Since the beginning of recorded time, we can see records of people marking a significant place and event with a pile of stones, lest they or others forget.  They also marked the direction and distance to significant places with stones.  That’s where we get the meaning of the term “milestone”.

Such physical markers necessarily indicate past events and places in societies, but we can use the same concept to discern the current trajectory and goal of our future as individuals.  In other words, we can look back at any recurring “markers” in our lives to see spiritual patterns.

The Lord calls His people to “place milestones” of our past, present, and future – all for the purpose of calling on His name for help, personal thanksgiving, and public witness of praise.  Consider some of the following prompts and related Scriptures.

  • Why did Jacob mark a place with a stone in Genesis 28:18-22?  What does this remembrance tell us about God’s plan and Jacob at the time?
  • What had happened between Jacob and Laban that led them to mark the occasion and place with stone in Genesis 31:45-46?   What does this remembrance tell us about each of the men at the time?
  • In Genesis 35:14, we read that Jacob returned to Bethel and seems to have set up a second pillar of stone to mark the place for a specific event.  Read chapters 32-35 and describe how and why the spiritual direction of Jacob’s life had changed from the first stone marker in Genesis 28.
  • What are some of the general applications we can draw from Jacob’s spiritual starting point, changes in direction, and new futures for those who trust and obey the Lord?

Now consider this week’s article.


“Who was the ‘somebody’ who issued a 100-day plan for President Trump?    

“Milestones” by Chaplain Jeff Dillard (25 April 2017)

In an interview on Friday, Julie Pace of the Associated Press said to President Trump, “… as a candidate, you put out a 100-day plan. Do you feel like you should be held accountable to that plan?” To which the President responded, “…somebody put out the concept of a hundred-day plan… (and) I’m mostly there on most items. His answer only sparked more questions from the press, especially among those from the other side of the political aisle. (https://www.washingtonpost.com/news/fact-checker/wp/2017/04/24/who-was-the-somebody-who-issued-a-100-day-plan-for-president-trump/?utm_term=.d068a7ebc27d).

As I’ve said many times in this series, my intent is not to support or oppose specific people, their statements, or actions. But I do believe we can use the emotional momentum that those create to launch us into productive introspection for our own spiritual resilience. For this week, let’s consider the powerful dynamic of milestones: markers that indicate direction and distance to specific goals.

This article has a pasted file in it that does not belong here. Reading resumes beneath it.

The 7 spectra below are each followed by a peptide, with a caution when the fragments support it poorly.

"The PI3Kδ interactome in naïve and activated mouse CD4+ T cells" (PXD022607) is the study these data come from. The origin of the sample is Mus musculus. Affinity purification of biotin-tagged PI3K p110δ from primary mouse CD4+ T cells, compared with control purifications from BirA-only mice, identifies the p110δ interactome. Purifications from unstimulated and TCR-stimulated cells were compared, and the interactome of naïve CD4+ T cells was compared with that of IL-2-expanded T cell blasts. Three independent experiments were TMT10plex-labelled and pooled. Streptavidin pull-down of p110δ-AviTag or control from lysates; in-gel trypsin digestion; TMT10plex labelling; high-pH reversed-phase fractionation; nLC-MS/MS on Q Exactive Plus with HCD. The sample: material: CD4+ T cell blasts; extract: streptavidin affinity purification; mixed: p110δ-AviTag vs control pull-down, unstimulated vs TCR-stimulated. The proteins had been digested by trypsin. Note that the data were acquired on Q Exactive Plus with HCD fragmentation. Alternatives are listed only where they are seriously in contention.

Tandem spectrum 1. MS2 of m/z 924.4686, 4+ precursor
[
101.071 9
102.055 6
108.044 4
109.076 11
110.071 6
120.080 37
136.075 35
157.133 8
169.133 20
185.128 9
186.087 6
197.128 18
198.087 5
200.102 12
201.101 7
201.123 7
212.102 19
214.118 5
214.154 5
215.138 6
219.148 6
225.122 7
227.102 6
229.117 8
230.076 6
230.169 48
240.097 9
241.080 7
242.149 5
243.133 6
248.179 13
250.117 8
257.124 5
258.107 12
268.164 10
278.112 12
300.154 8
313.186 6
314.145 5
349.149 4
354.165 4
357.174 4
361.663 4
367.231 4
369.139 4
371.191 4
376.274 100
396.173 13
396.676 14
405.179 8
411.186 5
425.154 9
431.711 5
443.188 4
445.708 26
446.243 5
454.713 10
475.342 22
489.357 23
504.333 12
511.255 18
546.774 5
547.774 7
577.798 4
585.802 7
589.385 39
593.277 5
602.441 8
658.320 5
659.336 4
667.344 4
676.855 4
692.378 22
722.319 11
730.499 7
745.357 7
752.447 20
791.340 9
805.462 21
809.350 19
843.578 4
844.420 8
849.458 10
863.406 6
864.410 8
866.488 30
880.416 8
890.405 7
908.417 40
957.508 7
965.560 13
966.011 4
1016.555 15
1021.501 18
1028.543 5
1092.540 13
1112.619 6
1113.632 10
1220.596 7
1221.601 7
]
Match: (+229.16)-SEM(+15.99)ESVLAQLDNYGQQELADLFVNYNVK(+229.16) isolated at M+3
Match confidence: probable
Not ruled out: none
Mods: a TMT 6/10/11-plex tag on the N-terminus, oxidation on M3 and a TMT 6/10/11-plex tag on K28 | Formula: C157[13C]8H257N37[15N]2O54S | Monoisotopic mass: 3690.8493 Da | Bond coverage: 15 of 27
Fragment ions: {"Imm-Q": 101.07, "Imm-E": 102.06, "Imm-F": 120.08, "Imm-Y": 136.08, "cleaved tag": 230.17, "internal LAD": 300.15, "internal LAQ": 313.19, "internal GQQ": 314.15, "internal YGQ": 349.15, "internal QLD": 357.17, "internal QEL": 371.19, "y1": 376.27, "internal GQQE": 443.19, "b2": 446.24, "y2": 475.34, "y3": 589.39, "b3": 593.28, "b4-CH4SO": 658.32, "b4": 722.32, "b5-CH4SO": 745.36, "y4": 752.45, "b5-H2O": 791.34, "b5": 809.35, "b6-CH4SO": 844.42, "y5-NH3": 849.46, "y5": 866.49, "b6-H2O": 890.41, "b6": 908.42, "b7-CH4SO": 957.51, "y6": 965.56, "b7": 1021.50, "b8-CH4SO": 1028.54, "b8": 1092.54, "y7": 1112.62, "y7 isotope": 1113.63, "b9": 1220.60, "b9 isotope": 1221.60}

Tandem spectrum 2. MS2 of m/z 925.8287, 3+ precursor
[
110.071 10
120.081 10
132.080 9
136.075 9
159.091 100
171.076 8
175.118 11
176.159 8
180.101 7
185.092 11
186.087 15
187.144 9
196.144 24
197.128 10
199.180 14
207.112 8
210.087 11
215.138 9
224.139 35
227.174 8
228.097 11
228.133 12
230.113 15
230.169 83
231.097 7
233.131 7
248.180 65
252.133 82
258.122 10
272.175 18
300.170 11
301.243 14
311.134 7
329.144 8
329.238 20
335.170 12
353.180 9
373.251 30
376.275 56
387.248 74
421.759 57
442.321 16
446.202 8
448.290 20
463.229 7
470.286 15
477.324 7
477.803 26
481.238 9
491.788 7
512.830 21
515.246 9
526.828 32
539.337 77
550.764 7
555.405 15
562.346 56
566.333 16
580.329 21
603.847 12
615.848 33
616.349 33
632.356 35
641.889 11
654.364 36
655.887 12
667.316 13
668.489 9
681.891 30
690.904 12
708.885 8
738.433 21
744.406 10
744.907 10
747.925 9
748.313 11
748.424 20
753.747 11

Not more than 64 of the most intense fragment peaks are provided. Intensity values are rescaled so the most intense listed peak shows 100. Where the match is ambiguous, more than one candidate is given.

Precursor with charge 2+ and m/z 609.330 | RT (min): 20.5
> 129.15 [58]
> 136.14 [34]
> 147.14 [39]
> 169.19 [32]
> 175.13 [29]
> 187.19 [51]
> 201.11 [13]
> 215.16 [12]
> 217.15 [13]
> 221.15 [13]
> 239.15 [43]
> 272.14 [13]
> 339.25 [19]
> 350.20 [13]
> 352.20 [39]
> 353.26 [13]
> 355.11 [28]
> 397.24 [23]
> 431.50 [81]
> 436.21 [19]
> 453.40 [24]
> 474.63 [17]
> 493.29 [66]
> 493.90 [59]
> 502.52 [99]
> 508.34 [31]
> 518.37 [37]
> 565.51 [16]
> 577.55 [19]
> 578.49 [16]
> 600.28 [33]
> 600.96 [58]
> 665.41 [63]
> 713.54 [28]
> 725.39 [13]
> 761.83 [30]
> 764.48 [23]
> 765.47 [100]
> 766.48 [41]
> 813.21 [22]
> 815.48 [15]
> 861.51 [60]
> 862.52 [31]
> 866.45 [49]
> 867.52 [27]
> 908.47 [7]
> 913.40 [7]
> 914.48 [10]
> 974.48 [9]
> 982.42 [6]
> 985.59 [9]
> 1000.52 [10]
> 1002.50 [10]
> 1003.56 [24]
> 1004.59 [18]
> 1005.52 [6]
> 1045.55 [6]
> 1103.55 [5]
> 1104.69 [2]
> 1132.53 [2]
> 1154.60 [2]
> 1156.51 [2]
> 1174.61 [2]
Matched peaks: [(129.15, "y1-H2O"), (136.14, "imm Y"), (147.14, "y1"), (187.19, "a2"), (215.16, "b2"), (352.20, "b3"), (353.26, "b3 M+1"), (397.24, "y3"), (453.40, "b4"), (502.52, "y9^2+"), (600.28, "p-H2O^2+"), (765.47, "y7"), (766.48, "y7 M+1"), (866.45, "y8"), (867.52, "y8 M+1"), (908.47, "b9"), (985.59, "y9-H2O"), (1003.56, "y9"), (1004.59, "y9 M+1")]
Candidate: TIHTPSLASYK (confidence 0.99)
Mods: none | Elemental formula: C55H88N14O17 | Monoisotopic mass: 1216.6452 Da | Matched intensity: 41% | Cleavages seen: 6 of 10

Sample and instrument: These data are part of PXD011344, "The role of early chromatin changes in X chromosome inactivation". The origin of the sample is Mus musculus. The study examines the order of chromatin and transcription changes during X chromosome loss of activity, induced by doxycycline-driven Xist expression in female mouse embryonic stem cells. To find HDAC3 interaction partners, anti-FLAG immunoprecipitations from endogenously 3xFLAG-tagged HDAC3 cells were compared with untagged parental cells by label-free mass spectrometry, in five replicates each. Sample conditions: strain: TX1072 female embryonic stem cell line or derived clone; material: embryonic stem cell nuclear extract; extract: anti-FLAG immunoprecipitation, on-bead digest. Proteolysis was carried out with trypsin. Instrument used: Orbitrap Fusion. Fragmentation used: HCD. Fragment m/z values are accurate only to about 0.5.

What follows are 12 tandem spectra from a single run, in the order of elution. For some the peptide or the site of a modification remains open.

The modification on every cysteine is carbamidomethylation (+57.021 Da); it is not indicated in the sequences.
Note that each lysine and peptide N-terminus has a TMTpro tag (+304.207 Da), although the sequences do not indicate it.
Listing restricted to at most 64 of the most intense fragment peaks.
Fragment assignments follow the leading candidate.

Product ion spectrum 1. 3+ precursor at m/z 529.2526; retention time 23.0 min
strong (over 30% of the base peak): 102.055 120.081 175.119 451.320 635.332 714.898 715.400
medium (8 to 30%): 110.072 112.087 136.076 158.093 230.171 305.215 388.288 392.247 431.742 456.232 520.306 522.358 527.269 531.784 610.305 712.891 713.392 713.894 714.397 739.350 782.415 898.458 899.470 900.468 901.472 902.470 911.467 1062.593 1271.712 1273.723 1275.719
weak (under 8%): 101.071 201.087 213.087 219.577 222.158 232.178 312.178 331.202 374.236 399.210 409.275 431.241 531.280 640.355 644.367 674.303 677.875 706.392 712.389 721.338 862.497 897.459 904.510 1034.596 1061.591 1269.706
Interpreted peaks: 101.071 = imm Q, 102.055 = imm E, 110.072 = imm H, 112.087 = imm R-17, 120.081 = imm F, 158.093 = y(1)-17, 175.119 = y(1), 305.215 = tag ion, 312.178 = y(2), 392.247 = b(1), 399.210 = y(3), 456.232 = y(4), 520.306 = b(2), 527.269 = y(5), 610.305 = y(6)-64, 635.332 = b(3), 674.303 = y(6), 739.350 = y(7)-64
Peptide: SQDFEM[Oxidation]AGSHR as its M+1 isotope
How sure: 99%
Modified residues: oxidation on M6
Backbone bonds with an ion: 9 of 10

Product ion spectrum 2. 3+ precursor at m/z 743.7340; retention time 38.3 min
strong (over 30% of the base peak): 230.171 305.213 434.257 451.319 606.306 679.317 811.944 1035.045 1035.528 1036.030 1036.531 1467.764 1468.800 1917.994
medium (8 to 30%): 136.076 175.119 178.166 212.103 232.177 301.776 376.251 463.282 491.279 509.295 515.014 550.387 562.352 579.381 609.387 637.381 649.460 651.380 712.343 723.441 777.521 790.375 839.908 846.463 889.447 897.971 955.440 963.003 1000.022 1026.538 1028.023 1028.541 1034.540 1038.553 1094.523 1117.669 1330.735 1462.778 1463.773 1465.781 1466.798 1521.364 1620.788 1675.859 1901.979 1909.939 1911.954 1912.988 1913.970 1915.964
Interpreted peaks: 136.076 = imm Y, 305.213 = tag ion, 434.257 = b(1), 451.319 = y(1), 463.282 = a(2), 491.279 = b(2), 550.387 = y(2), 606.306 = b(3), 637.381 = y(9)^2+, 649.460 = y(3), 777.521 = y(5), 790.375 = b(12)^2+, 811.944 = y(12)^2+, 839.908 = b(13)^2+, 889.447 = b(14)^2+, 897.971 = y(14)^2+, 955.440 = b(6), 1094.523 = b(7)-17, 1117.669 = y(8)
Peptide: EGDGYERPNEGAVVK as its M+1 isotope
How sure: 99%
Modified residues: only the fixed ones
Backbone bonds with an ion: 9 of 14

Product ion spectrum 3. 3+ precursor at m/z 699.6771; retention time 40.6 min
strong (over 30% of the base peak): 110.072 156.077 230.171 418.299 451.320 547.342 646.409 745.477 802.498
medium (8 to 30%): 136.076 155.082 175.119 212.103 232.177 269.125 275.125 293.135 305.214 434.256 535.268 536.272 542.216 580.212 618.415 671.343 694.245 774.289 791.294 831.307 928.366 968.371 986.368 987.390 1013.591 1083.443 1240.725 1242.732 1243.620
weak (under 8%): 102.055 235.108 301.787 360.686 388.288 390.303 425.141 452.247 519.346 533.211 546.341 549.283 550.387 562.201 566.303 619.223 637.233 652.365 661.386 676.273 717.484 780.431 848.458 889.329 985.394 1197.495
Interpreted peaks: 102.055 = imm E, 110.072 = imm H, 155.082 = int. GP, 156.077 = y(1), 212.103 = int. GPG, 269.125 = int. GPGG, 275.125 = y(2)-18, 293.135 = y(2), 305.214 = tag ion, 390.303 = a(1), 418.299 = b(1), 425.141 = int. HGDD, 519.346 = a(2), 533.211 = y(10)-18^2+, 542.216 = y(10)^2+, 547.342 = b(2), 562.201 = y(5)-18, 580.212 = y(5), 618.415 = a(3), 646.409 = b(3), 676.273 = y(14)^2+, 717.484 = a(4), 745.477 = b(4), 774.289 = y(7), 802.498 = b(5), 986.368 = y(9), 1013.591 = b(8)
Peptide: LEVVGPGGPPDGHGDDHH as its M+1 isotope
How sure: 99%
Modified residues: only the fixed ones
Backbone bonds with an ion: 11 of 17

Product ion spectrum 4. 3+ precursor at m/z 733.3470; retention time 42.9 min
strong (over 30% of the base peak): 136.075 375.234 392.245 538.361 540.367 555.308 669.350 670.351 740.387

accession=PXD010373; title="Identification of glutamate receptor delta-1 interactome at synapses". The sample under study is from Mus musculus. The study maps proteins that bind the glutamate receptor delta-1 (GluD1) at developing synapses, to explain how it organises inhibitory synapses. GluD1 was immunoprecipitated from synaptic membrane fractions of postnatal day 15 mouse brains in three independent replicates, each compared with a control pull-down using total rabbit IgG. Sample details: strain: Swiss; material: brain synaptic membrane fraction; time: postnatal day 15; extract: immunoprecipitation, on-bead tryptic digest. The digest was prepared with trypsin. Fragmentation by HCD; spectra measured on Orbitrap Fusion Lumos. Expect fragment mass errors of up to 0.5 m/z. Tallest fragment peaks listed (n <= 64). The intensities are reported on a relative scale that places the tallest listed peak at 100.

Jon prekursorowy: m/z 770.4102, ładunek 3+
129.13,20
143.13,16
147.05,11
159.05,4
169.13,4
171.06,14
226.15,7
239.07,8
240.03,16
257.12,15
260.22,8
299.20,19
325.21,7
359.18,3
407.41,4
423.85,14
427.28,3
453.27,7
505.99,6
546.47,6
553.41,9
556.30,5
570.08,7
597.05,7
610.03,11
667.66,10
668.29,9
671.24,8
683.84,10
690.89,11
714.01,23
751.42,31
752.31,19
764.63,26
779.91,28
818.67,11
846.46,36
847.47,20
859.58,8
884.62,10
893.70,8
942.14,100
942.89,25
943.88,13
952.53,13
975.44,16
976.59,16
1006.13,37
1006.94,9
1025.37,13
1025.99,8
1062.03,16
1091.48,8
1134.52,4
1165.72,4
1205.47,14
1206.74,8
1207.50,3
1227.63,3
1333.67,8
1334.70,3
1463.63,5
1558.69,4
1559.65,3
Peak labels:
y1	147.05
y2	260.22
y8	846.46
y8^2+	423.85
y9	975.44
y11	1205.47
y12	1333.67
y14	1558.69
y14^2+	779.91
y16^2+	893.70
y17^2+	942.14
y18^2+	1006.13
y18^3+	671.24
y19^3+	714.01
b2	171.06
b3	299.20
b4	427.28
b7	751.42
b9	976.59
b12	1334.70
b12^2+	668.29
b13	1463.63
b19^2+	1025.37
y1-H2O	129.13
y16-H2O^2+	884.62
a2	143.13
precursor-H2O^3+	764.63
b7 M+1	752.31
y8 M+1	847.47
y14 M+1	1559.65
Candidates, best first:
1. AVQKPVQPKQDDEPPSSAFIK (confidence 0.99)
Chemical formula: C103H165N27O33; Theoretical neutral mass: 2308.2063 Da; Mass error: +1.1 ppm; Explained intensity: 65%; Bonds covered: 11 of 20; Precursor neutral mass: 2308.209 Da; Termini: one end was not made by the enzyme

Like me, you probably didn’t issue a 100-day plan when you married, became a parent, or even came into a better job. Maybe you did if your job description impacted a lot of people. The average Joe or Jane just had an idea of what they wanted to accomplish, how they hoped to get there, and kept it in the back of their mind or jotted it down for personal reference later. Well…some jotted it down. Most people are quickly overcome by the daily tyranny of the urgent and rarely look back at any initial plans. When life builds momentum, Joes and Janes tend to hold on just to keep from falling off. If you’re not comfortable with that picture, you can still check your trajectory for adjustments as needed.

Try this. Whatever your age, divide it in half. Wherever you lived then, imagine yourself standing in the middle of that place and that life. Now face the direction of your past. What specific people and events do you see that pictures others’ values and/or beliefs that you were leaving? Now turn to face your future (where you live now). What pictures your values and beliefs on this trajectory? Describe any course corrections you need to make along the way for different values or beliefs and why.

Most of us would like to change some things in our lives, but we don’t slow down even to consider what those might be. Maybe you’ve heard that “past is prologue”. If we continue our past of recurring values, beliefs, and subsequent actions, we will step into more of the same. If we want a different future, we will need to make specific changes in some values, beliefs, and/or people in our path.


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